The Endowment Effect Quiz



9 Questions

What is the endowment effect?

What is the endowment theory?

What is the mere ownership paradigm?

What is the leading explanation for the endowment effect?

What is the connection-based theory of the endowment effect?

What is the implication of the endowment effect for law and economics?

What is a criticism of the endowment effect?

What is a business implication of the endowment effect?

What do cognitive accounts of the endowment effect suggest?


Cognitive Bias: The Endowment Effect

  • The endowment effect is a psychological phenomenon where people are more likely to retain an object they own than acquire that same object when they do not own it.
  • The endowment theory is an application of prospect theory that suggests loss aversion associated with ownership explains observed exchange asymmetries.
  • In a valuation paradigm, people's maximum willingness to pay (WTP) to acquire an object is typically lower than the least amount they are willing to accept (WTA) to give up that same object when they own it.
  • In an exchange paradigm, people given a good are reluctant to trade it for another good of similar value.
  • The mere ownership paradigm is a controversial third paradigm used to elicit the endowment effect, primarily used in experiments in psychology, marketing, and organizational behavior.
  • The endowment effect can be equated to the behavioural model willingness to accept or pay (WTAP), a formula sometimes used to find out how much a consumer or person is willing to put up with or lose for different outcomes.
  • The endowment effect has been observed in a wide range of different populations, including children, great apes, and new world monkeys.
  • The endowment effect was first explicitly coined in 1980 by the economist Richard Thaler in reference to the under-weighting of opportunity costs as well as the inertia introduced into a consumer's choice processes when goods included in their endowment become more highly valued than goods that are not.
  • The leading explanation for the endowment effect is loss aversion, which suggests that selling an endowment means the loss of the object, and as humans are more loss-averse, less utility is obtained from acquiring the same endowment.
  • Connection-based, or "psychological ownership" theories propose that the attachment or association with the self-induced by owning a good is responsible for the endowment effect.
  • Sellers may dictate a price based on the desires of multiple potential buyers, whereas buyers may consider their own taste. This can lead to differences between buying and selling prices because the market price is typically higher than one's idiosyncratic price estimate.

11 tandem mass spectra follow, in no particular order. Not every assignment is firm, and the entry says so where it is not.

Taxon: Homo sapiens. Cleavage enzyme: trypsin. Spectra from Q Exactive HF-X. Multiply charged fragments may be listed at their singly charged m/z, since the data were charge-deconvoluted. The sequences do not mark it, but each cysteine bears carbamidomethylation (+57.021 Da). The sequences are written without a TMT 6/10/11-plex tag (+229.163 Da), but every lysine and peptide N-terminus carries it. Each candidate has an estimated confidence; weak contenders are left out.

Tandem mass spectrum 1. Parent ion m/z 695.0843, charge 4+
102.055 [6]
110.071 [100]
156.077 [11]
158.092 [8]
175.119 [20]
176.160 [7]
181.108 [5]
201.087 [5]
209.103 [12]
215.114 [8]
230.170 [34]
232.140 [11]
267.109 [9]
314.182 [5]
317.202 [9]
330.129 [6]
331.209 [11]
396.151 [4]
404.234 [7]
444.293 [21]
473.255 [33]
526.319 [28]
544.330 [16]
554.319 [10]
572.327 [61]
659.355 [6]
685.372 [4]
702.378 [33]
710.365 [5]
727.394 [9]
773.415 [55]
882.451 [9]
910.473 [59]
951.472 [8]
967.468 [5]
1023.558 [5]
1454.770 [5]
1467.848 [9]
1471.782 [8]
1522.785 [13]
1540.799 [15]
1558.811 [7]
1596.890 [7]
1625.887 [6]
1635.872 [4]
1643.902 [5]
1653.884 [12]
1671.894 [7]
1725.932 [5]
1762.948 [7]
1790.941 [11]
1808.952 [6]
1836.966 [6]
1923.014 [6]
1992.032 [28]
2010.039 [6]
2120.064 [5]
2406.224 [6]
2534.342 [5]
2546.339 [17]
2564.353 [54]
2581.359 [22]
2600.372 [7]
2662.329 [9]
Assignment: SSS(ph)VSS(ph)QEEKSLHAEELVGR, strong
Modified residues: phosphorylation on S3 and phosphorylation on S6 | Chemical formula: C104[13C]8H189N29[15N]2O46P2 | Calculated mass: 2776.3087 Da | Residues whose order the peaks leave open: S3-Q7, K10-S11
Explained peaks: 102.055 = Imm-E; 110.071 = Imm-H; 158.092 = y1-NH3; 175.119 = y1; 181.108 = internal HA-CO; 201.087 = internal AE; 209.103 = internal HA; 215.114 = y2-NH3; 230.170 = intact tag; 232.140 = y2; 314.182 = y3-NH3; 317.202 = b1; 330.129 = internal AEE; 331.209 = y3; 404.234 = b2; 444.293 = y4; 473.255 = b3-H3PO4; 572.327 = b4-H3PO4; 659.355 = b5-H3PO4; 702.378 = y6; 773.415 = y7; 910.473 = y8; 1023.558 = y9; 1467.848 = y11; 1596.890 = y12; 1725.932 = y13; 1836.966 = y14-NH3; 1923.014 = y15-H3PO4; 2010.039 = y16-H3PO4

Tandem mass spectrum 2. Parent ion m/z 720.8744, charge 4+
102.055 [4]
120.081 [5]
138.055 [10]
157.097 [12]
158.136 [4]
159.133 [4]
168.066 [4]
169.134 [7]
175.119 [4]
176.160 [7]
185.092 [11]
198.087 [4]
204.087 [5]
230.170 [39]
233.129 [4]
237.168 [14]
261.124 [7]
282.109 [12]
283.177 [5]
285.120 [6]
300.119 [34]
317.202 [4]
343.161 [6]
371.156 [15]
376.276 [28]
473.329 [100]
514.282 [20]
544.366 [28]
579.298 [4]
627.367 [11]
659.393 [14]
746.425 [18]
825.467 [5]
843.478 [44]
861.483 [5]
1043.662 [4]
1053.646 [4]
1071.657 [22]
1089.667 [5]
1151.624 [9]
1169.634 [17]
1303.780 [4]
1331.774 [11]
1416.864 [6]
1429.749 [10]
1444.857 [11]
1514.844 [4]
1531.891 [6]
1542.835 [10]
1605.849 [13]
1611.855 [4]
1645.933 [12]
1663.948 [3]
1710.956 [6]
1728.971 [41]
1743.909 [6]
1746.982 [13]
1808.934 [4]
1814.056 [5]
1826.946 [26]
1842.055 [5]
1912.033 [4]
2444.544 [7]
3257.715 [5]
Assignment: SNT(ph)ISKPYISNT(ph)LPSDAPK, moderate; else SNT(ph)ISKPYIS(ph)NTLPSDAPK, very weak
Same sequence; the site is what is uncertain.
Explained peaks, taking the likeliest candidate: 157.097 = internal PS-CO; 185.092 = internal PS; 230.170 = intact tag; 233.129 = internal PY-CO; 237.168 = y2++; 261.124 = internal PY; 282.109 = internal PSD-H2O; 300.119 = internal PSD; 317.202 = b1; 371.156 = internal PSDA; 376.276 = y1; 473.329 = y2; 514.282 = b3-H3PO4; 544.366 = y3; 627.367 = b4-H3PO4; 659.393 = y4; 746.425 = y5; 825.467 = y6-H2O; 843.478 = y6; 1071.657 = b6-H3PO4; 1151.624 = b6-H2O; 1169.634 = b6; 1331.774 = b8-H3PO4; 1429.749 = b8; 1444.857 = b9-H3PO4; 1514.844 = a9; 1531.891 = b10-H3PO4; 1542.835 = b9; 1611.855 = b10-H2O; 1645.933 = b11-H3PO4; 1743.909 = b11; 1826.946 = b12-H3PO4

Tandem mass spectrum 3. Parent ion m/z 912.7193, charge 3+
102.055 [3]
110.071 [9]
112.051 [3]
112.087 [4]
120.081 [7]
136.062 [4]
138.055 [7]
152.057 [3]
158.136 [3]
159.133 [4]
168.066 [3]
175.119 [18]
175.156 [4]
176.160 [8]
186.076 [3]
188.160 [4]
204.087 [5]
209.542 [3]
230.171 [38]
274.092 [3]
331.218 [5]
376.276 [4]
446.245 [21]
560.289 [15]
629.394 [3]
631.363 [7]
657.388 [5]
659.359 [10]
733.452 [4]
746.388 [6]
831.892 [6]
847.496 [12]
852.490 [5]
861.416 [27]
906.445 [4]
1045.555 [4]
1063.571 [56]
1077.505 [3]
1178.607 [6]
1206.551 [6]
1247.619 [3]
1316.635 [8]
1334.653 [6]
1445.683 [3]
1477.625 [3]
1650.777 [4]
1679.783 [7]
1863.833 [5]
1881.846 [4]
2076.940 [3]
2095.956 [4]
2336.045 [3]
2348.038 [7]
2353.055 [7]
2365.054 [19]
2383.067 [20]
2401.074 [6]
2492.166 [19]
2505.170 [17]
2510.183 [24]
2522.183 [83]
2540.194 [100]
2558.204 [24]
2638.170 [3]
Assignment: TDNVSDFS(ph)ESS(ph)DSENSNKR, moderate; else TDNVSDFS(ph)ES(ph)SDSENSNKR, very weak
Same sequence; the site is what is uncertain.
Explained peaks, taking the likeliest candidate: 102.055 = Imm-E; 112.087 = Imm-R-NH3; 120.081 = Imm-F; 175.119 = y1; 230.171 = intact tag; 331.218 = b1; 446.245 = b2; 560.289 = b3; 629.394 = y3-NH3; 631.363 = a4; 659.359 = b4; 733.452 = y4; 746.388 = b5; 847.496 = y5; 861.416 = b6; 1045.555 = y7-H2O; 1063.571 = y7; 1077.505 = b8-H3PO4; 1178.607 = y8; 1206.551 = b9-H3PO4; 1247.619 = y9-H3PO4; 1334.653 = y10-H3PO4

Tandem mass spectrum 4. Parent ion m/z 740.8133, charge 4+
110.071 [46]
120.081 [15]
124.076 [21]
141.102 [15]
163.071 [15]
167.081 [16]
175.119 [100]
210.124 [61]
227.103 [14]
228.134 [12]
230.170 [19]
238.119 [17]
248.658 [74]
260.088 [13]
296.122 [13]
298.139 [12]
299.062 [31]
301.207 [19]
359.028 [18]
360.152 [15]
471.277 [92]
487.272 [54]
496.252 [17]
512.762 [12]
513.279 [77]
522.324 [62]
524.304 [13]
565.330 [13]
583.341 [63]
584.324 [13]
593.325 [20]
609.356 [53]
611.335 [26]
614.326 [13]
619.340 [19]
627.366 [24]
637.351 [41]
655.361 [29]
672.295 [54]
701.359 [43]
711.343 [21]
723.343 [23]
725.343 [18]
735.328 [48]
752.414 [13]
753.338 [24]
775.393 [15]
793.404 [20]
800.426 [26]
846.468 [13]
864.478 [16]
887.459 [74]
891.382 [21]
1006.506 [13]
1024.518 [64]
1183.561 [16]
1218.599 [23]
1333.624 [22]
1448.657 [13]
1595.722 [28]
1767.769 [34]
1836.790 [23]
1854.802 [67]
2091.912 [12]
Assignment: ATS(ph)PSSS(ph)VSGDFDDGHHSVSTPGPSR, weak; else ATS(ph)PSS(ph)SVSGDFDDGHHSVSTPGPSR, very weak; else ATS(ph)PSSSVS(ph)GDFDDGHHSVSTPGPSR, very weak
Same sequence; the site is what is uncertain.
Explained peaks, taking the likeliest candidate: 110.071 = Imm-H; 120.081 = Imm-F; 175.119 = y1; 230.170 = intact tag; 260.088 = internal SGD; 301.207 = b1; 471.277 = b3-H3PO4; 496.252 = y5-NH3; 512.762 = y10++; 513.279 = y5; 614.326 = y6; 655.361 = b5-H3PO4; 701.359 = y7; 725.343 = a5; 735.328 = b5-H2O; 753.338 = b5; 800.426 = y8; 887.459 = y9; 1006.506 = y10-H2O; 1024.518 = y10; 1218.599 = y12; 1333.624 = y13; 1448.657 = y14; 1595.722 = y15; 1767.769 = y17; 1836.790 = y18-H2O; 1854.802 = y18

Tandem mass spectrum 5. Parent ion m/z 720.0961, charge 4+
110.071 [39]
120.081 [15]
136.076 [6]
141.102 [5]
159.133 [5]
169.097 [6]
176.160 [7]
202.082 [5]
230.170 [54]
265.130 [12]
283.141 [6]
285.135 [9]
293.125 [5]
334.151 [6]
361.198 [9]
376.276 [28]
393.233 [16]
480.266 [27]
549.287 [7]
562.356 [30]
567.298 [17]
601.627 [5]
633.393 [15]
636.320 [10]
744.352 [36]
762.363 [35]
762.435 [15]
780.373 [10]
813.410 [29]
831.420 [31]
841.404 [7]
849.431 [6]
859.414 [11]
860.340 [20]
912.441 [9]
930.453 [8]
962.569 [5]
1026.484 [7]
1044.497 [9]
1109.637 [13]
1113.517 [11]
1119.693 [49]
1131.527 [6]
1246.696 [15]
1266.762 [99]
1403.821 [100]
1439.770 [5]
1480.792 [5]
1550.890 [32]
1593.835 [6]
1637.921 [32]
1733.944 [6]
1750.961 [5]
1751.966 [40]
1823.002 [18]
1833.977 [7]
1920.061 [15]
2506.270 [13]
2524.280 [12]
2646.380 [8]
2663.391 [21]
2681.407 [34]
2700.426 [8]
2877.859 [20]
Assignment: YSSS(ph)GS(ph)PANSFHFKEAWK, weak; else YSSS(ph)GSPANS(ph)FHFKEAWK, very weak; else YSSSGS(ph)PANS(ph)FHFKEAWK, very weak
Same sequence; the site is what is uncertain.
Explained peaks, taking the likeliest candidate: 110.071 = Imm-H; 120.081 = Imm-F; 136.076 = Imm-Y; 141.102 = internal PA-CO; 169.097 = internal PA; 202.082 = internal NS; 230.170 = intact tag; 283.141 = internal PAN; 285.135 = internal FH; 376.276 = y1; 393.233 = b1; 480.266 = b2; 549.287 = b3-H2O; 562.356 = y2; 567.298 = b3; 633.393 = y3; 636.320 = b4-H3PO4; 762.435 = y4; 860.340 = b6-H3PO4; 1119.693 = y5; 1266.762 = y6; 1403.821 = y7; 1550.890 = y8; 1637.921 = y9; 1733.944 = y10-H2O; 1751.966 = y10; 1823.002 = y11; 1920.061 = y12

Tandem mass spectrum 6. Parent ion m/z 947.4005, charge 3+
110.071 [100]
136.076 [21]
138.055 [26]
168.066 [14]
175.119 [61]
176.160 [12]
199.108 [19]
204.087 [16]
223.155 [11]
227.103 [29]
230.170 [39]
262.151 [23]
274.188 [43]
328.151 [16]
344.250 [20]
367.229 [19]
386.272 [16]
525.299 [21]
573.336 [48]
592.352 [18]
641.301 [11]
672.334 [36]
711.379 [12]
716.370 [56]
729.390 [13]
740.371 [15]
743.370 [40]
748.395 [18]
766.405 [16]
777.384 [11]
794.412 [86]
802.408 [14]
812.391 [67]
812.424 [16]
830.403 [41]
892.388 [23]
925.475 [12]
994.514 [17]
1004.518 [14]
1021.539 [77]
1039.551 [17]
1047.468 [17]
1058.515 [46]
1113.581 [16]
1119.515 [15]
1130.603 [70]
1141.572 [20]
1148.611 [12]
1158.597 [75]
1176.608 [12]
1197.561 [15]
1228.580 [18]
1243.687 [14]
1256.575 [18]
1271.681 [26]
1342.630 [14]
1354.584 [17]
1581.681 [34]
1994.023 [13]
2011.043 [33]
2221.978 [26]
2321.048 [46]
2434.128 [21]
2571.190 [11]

• Several cognitive accounts of the endowment effect suggest that it is induced by the way endowment status changes the search for, attention to, recollection of, and weighting of information regarding the transaction.
  • Natural selection may favor individuals whose preferences embody an endowment effect given that it may improve one's bargaining position in bilateral trades.The Endowment Effect: Definition, Criticisms and Implications


  • The endowment effect is a cognitive bias where people value an object they own more than the same object if they do not own it.
  • It was first identified by Thaler in 1980.


  • Hanemann and Shogren et al. have questioned the effect's existence.
  • The experimental technique used by Kahneman, Knetsch, and Thaler to demonstrate the endowment effect created a situation of artificial scarcity.
  • The use of hypothetical questions and experiments involving small amounts of money tells us little about actual behavior.


  • At both the individual and corporate level, the endowment effect can cause market inefficiencies and value irregularities between buyers and sellers.
  • The presence of an endowment effect has significant implications for law and economics, particularly in regard to welfare economics.
  • The endowment effect has been linked to both economic and psychological impacts of various scales.
  • Businesses have expanded more rapidly through the effective integration of the endowment effect into marketing products and services.

Business Implications:

  • By offering free trials to select services, businesses not only expand the number of users reached but also give consumers a sense of ownership.
  • The free return policy makes consumers more likely to purchase the product due to the perception of it being more endowing.
  • Various businesses offer a sense of ownership through showing customers what their product might look like in a relatable environment.


Test your knowledge on the endowment effect, a cognitive bias where people place a higher value on objects they own compared to those they don't. This phenomenon has significant implications for law and economics, and has been studied in various populations, including animals. Explore its definition, criticisms, and business implications in this quiz. Challenge yourself on the leading explanations for the endowment effect and the different paradigms used to elicit it. Don't miss this opportunity to learn more about this fascinating topic!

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